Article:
Healthcare providers often recommend microbiological tests when an HIV-positive patient has symptoms of a specific infection. For example, a healthcare provider might order a Mycobacterium avium microbiology test for a patient experiencing unexplained fever, weight loss, and anemia. To test for this bacteria, the lab will try to grow out, or "culture," Mycobacterium avium complex (MAC) in a chemical mixture that contains the patient's blood, other body fluids, or tissue. If the test is positive, the healthcare provider will know to start treating the patient for MAC.
Some microbiological tests require body fluids other than blood. For example, a patient who has symptoms of pneumonia or tuberculosis may need to produce sputum (phlegm) so that microbiological tests can be conducted. Patients who are thought to have an infection in their brain may need to have microbiological tests of their spinal fluid, which requires a procedure called a lumbar puncture or spinal tap. Stool (feces) is used for various microbiological tests as well and is discussed below.
Unlike microbiological tests, which look for the presence of a disease-causing microorganism, serologic tests most often look for specific antibodies produced by the immune system. Also unlike microbiology tests, serology tests are extremely useful to determine if someone has been exposed to an infection before they show signs of disease or to indicate if an infection or disease was present some time in the past.
The HIV tests, known as the ELISA and Western blot assays, are both serologic tests. Neither test looks for the presence of HIV, but rather the antibodies produced by the immune system to fight HIV. Antibody testing has remained one of the cheapest, most reliable methods of diagnosing HIV. HIV antibody testing also allows patients to find out their status many years before they get sick, thus allowing them to start medications to treat HIV and prevent opportunistic infections early. A number of HIV-antibody tests are available to healthcare providers and patients, including standard tests requiring blood samples to be sent to laboratories, tests that can be performed on oral samples, tests that can determine the presence of HIV antibodies in 15 to 30 minutes, and home-collection kits with the results available by phone.
The following is a list of additional serologic tests recommended by healthcare providers for their HIV-positive patients:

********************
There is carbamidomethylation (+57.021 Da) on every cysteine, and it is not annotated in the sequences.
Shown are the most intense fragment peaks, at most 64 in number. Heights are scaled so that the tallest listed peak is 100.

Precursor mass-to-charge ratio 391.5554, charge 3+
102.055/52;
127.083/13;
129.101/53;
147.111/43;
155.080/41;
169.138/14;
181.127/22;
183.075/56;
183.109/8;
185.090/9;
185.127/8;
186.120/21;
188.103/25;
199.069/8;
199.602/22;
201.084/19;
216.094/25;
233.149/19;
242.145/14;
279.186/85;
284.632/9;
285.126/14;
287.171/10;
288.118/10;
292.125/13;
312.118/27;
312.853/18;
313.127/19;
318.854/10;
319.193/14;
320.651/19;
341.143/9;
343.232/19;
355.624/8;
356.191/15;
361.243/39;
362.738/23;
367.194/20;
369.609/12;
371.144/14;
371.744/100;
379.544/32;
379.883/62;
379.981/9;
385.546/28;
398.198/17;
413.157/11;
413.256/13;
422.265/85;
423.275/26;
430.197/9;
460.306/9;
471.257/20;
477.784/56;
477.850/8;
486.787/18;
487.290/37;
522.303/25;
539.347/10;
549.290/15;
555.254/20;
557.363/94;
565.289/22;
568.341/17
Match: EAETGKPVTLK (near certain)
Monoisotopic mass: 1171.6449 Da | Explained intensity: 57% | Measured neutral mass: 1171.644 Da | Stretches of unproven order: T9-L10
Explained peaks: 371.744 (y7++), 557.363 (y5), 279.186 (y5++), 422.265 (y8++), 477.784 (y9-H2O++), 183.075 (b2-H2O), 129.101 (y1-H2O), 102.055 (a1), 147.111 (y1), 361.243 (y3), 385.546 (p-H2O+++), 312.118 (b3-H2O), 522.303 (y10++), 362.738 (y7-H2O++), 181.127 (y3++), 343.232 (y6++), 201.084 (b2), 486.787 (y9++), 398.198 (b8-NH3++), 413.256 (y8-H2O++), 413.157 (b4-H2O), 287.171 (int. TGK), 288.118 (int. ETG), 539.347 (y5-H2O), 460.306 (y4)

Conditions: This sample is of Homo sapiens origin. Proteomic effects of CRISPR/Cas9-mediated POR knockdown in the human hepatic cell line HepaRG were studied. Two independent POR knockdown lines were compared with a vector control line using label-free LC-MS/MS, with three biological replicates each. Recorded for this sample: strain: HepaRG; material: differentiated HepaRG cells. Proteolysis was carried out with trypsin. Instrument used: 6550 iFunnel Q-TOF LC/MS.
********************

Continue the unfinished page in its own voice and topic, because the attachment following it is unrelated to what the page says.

Toxoplasma Serology: Toxoplasmosis is a serious infection of the brain. Between 15 to 40 percent of people living with HIV have antibodies to Toxoplasma gondii, the protozoan responsible for causing toxoplasmosis. If a patient with HIV is positive for Toxoplasma antibodies and has a T-cell count less than 100, he or she will need to take Bactrim or Septra (TMP/SMX) to prevent the infection from causing disease. TMP/SMX is also the antibiotic used to prevent Pneumocysti pneumonia (PCP) when the T-cell count is less than 200.
Syphilis Serology: Syphilis (Treponema pallidum) is a potentially fatal bacterial infection usually spread through unsafe sexual activity (vaginal, oral, or anal sex without a condom). If detected early and treated, syphilis can be successfully controlled. If left unchecked, it becomes much more difficult to treat and can result in serious disease of the brain and death. It's generally recommended that sexually active adults and teenagers be tested for syphilis antibodies every year.
Serology testing can be used to diagnose syphilis and to determine if the infection has responded to therapy. However, syphilis testing isn't always accurate. It's estimated that between 6 to 10 percent of people with HIV will test falsely positive; a much smaller percentage will test falsely negative. No one is sure why this happens, but it may have something to do with abnormalities in the immune system or the presence of yet another infection.
Hepatitis B and Hepatitis C Serology: Hepatitis B virus (HBV) and Hepatitis C virus (HCV) can both cause liver problems in HIV-positive and -negative people. Even though many people with HIV are also infected with HBV, only a small percentage will actually develop symptoms from the infection. HBV isn't usually fatal, but can cause liver problems in a small percentage of those infected. HCV, on the other hand, can cause serious liver disease in some patients infected with the virus.
Tests for HBV and HCV are both available, but their interpretation can be complicated. People who have hepatitis B surface antigen (HBsAg) present in the blood are either carriers of HBV or have active infection with the virus. People who have recovered from HBV (that is, have cleared the virus from their bodies) and those who have had the HBV vaccine will have hepatitis B surface antibody (HBsAb) present in the blood. In other words, in the case of HBV, having the antibody present means that the person is immune to HBV infection, either from having had it in the past or from having had the vaccine. HIV-positive patients who test HBsAg-positive require additional testing to determine the status of the infection. HIV-positive patients who test HBsAg-negative and HBsAb-negative should talk to their healthcare provider about getting vaccinated against hepatitis B.
The presence of antibodies to HCV in the blood means that a person has HCV infection unless proven otherwise. Tests that are similar to viral load tests for HIV can be done for HCV to establish the presence of the hepatitis C virus. So with HCV, having the antibody usually means that a person is infected with the virus rather than immune to it, like in the case of HBV. There is no vaccine for HCV at this time, and the infection is best avoided by not sharing needles or other drug paraphernalia and by practicing safer sex.